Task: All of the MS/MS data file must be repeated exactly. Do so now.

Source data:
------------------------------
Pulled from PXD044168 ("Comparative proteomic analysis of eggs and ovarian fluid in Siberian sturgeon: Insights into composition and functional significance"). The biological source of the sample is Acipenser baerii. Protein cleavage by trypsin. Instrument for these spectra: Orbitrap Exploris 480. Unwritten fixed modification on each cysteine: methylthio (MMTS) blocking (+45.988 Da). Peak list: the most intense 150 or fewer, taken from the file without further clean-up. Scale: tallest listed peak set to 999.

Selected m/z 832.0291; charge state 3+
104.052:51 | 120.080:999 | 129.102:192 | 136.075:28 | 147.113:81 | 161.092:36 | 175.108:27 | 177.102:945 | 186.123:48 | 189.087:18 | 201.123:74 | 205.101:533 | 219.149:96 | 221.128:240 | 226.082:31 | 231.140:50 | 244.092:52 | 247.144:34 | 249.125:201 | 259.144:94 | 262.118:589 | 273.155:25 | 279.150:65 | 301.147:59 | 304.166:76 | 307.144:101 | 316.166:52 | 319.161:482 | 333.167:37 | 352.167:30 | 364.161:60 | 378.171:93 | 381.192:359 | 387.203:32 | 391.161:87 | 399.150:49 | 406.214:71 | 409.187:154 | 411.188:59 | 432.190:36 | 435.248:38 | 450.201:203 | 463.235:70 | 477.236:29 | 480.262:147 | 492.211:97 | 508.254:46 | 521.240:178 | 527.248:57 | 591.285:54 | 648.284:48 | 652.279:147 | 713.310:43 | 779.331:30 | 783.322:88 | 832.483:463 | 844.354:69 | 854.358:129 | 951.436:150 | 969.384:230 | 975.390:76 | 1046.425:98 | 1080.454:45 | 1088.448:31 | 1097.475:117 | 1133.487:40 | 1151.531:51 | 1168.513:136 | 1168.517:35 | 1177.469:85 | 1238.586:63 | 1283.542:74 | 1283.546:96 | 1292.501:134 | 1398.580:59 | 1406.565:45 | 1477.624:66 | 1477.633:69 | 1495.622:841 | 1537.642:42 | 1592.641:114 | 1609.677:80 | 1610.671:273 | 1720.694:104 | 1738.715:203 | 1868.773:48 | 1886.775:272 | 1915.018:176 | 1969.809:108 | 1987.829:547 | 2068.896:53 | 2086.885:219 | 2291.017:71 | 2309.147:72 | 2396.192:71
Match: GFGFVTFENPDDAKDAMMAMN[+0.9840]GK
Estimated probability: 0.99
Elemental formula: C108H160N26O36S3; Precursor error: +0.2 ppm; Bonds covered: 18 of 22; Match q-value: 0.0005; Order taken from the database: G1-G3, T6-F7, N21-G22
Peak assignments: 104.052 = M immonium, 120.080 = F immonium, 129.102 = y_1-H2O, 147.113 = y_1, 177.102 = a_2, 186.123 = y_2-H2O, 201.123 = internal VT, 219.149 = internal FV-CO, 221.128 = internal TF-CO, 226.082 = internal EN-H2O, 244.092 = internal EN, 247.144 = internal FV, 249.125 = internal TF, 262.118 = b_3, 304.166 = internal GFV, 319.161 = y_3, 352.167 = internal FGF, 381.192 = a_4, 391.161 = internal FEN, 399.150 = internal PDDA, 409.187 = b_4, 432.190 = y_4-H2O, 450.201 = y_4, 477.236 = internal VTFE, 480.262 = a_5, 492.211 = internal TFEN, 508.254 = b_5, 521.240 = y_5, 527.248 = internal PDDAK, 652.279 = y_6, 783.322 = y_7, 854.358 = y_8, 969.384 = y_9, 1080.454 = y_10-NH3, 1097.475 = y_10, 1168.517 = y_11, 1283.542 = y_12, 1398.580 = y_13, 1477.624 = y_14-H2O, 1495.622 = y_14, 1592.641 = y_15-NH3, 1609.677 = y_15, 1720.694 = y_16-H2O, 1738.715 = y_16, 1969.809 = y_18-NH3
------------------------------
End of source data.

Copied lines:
Pulled from PXD044168 ("Comparative proteomic analysis of eggs and ovarian fluid in Siberian sturgeon: Insights into composition and functional significance"). The biological source of the sample is Acipenser baerii. Protein cleavage by trypsin. Instrument for these spectra: Orbitrap Exploris 480. Unwritten fixed modification on each cysteine: methylthio (MMTS) blocking (+45.988 Da). Peak list: the most intense 150 or fewer, taken from the file without further clean-up. Scale: tallest listed peak set to 999.

Selected m/z 832.0291; charge state 3+
104.052:51 | 120.080:999 | 129.102:192 | 136.075:28 | 147.113:81 | 161.092:36 | 175.108:27 | 177.102:945 | 186.123:48 | 189.087:18 | 201.123:74 | 205.101:533 | 219.149:96 | 221.128:240 | 226.082:31 | 231.140:50 | 244.092:52 | 247.144:34 | 249.125:201 | 259.144:94 | 262.118:589 | 273.155:25 | 279.150:65 | 301.147:59 | 304.166:76 | 307.144:101 | 316.166:52 | 319.161:482 | 333.167:37 | 352.167:30 | 364.161:60 | 378.171:93 | 381.192:359 | 387.203:32 | 391.161:87 | 399.150:49 | 406.214:71 | 409.187:154 | 411.188:59 | 432.190:36 | 435.248:38 | 450.201:203 | 463.235:70 | 477.236:29 | 480.262:147 | 492.211:97 | 508.254:46 | 521.240:178 | 527.248:57 | 591.285:54 | 648.284:48 | 652.279:147 | 713.310:43 | 779.331:30 | 783.322:88 | 832.483:463 | 844.354:69 | 854.358:129 | 951.436:150 | 969.384:230 | 975.390:76 | 1046.425:98 | 1080.454:45 | 1088.448:31 | 1097.475:117 | 1133.487:40 | 1151.531:51 | 1168.513:136 | 1168.517:35 | 1177.469:85 | 1238.586:63 | 1283.542:74 | 1283.546:96 | 1292.501:134 | 1398.580:59 | 1406.565:45 | 1477.624:66 | 1477.633:69 | 1495.622:841 | 1537.642:42 | 1592.641:114 | 1609.677:80 | 1610.671:273 | 1720.694:104 | 1738.715:203 | 1868.773:48 | 1886.775:272 | 1915.018:176 | 1969.809:108 | 1987.829:547 | 2068.896:53 | 2086.885:219 | 2291.017:71 | 2309.147:72 | 2396.192:71
Match: GFGFVTFENPDDAKDAMMAMN[+0.9840]GK
Estimated probability: 0.99
Elemental formula: C108H160N26O36S3; Precursor error: +0.2 ppm; Bonds covered: 18 of 22; Match q-value: 0.0005; Order taken from the database: G1-G3, T6-F7, N21-G22
Peak assignments: 104.052 = M immonium, 120.080 = F immonium, 129.102 = y_1-H2O, 147.113 = y_1, 177.102 = a_2, 186.123 = y_2-H2O, 201.123 = internal VT, 219.149 = internal FV-CO, 221.128 = internal TF-CO, 226.082 = internal EN-H2O, 244.092 = internal EN, 247.144 = internal FV, 249.125 = internal TF, 262.118 = b_3, 304.166 = internal GFV, 319.161 = y_3, 352.167 = internal FGF, 381.192 = a_4, 391.161 = internal FEN, 399.150 = internal PDDA, 409.187 = b_4, 432.190 = y_4-H2O, 450.201 = y_4, 477.236 = internal VTFE, 480.262 = a_5, 492.211 = internal TFEN, 508.254 = b_5, 521.240 = y_5, 527.248 = internal PDDAK, 652.279 = y_6, 783.322 = y_7, 854.358 = y_8, 969.384 = y_9, 1080.454 = y_10-NH3, 1097.475 = y_10, 1168.517 = y_11, 1283.542 = y_12, 1398.580 = y_13, 1477.624 = y_14-H2O, 1495.622 = y_14, 1592.641 = y_15-NH3, 1609.677 = y_15, 1720.694 = y_16-H2O, 1738.715 = y_16, 1969.809 = y_18-NH3